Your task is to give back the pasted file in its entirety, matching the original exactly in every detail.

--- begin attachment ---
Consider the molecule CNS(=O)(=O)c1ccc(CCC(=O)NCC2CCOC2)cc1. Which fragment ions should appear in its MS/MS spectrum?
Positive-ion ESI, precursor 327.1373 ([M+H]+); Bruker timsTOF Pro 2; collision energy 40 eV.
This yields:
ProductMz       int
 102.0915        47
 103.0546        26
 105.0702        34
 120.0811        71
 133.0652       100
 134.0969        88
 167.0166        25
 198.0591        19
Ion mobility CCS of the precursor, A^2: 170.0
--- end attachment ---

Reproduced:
Consider the molecule CNS(=O)(=O)c1ccc(CCC(=O)NCC2CCOC2)cc1. Which fragment ions should appear in its MS/MS spectrum?
Positive-ion ESI, precursor 327.1373 ([M+H]+); Bruker timsTOF Pro 2; collision energy 40 eV.
This yields:
ProductMz       int
 102.0915        47
 103.0546        26
 105.0702        34
 120.0811        71
 133.0652       100
 134.0969        88
 167.0166        25
 198.0591        19
Ion mobility CCS of the precursor, A^2: 170.0